We were particularly interested in glycan expression. In previous research we identified a glycan that is a strong serological biomarker of pancreatic cancer19. It performed as well as the current best serological biomarker for pancreatic cancer, CA19-9, which also detects a glycan, and it was elevated in about half of the patients with low CA19-9, indicating independent regulation. These facts led us to speculate that the glycan, which we call sTRA, is produced by a different subpopulation of cancer cells than produce the CA19-9 antigen. To test that hypothesis, we sought to immunologically detect sTRA and CA19-9 in tumor tissue and test for differences in location, morphology, and molecular expression of the cancer cells that produce each glycan. Furthermore, we asked whether particular glycan levels show an association with the rate of progression of pancreatic cancer.


The sTRA glycan is elevated in PDAC independently from CA19-9

The CA19-9 antigen is a tetrasaccharide (Fig. 1A) that can be detected with high specificity using monoclonal antibodies (mAbs). The TRA-1-60 and TRA-1-81 mAbs20 detect a tetrasaccharide that, unlike the CA19-9 antigen, is neither fucosylated nor sialylated21. To indirectly detect the sialylated version of the TRA antigen (referred to as sTRA), we incubate the labeled TRA mAb to detect and mask the non-sialylated antigens, treat with sialidase, and again incubate the labeled TRA mAb (Fig. 1A) to detect the newly-exposed antigens. A view of the structures shows the similarity between the CA19-9 and sTRA antigens, as well as their main difference of a branched fucose on CA19-9 (Fig. 1B).

Figure 1
Figure 1

The CA19-9 and sialyl-TRA (sTRA) antigens. (A) In order to detect sTRA, we treat the sample with sialidase prior to applying the TRA-1-60 monoclonal antibody (mAb). (B) The CA19-9 and sTRA glycans have similar structures except for the presence of fucose in the CA19-9 antigen. (C) The treatment of pancreatic cancer tissue with sialidase leads to increased binding of the TRA-1-60 mAb, revealing the presence of sTRA in the tissue. The overlap with the CA19-9 antigen is not known. (D) The schematic shows the process we used for multimarker immunofluorescence. Between the second and third rounds, we treated the tissue with sialidase to remove sialic acid from sTRA, enabling detection by the TRA-1-60 mAb.

The treatment of tumor tissue with sialidase markedly increased staining by the TRA antibody (Fig. 1C), indicating higher levels of the sialylated antigen relative to the non-sialylated. The central question explored here is whether the cancer cells producing sTRA are different in their locations and characteristics than the cancer cells producing the CA19-9 antigen (referred to simply as CA19-9).

To probe this question in primary tissue we chose multimarker immunofluorescence, which allows for the performance of multiple antibody incubations and staining with hematoxylin and eosin (H&E) on a single section from FFPE tissue. We performed three rounds of immunofluorescence, in each round detecting blue fluorescence from a DNA stain, green fluorescence from a Cy3-labeled antibody against a protein, and red fluorescence from a Cy5-labeled protein against a glycan (Fig. 1D). We applied the TRA and CA19-9 mAbs in the first and second rounds, respectively, treated the section with sialidase, and then applied the TRA mAb again in the third round.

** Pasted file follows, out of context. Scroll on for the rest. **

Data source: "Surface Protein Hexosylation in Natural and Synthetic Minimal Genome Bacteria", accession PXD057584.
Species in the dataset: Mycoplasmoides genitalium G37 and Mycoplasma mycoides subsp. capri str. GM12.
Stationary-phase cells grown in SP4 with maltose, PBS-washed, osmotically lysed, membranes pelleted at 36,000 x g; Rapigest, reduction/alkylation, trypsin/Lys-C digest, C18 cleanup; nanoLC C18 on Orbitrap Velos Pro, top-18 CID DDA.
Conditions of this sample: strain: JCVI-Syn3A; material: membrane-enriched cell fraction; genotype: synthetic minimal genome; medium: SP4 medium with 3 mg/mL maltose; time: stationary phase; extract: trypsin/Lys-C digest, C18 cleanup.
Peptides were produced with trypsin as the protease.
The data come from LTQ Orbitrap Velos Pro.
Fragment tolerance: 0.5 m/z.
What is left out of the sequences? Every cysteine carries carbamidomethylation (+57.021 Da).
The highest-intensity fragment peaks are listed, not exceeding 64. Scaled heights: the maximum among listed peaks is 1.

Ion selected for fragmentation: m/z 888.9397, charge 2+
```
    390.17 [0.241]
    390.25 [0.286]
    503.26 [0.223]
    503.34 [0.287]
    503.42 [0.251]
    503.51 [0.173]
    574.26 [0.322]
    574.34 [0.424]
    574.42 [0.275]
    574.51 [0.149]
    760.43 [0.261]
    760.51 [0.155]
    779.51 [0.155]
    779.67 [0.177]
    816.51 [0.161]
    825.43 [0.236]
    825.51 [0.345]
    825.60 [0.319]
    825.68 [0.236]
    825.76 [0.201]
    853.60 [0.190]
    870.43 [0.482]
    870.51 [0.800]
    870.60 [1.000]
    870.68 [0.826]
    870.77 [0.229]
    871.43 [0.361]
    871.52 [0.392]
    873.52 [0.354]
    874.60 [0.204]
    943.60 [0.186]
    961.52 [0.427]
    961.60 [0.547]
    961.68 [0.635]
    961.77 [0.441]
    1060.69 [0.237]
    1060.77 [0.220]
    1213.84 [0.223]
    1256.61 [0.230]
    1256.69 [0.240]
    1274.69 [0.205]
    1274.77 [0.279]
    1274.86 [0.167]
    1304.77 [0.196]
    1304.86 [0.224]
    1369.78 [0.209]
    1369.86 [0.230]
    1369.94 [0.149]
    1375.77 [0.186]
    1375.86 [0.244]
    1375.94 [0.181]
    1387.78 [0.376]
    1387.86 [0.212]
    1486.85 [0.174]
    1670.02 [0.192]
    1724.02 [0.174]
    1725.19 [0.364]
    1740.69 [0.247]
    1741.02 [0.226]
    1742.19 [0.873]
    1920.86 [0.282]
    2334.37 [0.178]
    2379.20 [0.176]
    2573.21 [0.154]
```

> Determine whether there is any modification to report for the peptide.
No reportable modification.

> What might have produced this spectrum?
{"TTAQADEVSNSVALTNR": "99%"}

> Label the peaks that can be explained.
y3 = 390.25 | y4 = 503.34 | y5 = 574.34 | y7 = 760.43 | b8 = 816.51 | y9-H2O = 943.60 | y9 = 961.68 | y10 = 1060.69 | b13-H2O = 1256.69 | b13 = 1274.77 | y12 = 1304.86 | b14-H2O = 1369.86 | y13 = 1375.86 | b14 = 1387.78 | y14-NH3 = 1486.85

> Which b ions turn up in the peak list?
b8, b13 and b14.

We applied the method to six separate TMAs, four made from primary tumors and two made from xenograft tumors (Fig. 2A). We acquired tiled images across the entire TMA. The field-of-view of each image was 500 × 400 μm, requiring 6–9 images to cover a core (Fig. 2B). Each field-of-view comprised a stack of 35 images collected at various wavelengths, from which we selected the three images corresponding to the fluorescent dyes used here. We quantified the amounts of signal using custom software that employs the SFT signal-finding algorithm22, and we then quantified the relationships between the signals from each color. Of particular interest was the possibility that the exclusive expression of a particular marker, i.e. the presence of one marker in the absence of another, could be a marker of phenotype. We therefore designed software to quantify exclusive expression as well as colocalization (Fig. 2B).

Figure 2
Figure 2

Quantifying signals in tissue microarrays. (A) We used six TMAs from three sources. Four TMAs contained primary tumor and adjacent tissue, and two contained tumors from xenografts. (B) We collected images that were tiled across the TMA. Each image captured a portion of a core, as represented by the box. (C) We separately analyzed the blue, green, and red channels from each of the three rounds of immunofluorescence, resulting in nine images per region. The first step was to locate the signals in each image. Next we quantified the amount of signal in each individual image as well as the amount of exclusive or colocalized signal among various combinations of images. (D) We compared each of the quantified signals between the tumor cores and the adjacent tissue cores. The amount of signal from the nuclei (stained by Hoechst 33258) was equivalent between tumor and adjacent tissue in all comparisons. (E) We quantified the occurrences of tumor tissue that contains one, both, or neither of the markers in each of the TMAs. The images provide examples of each type.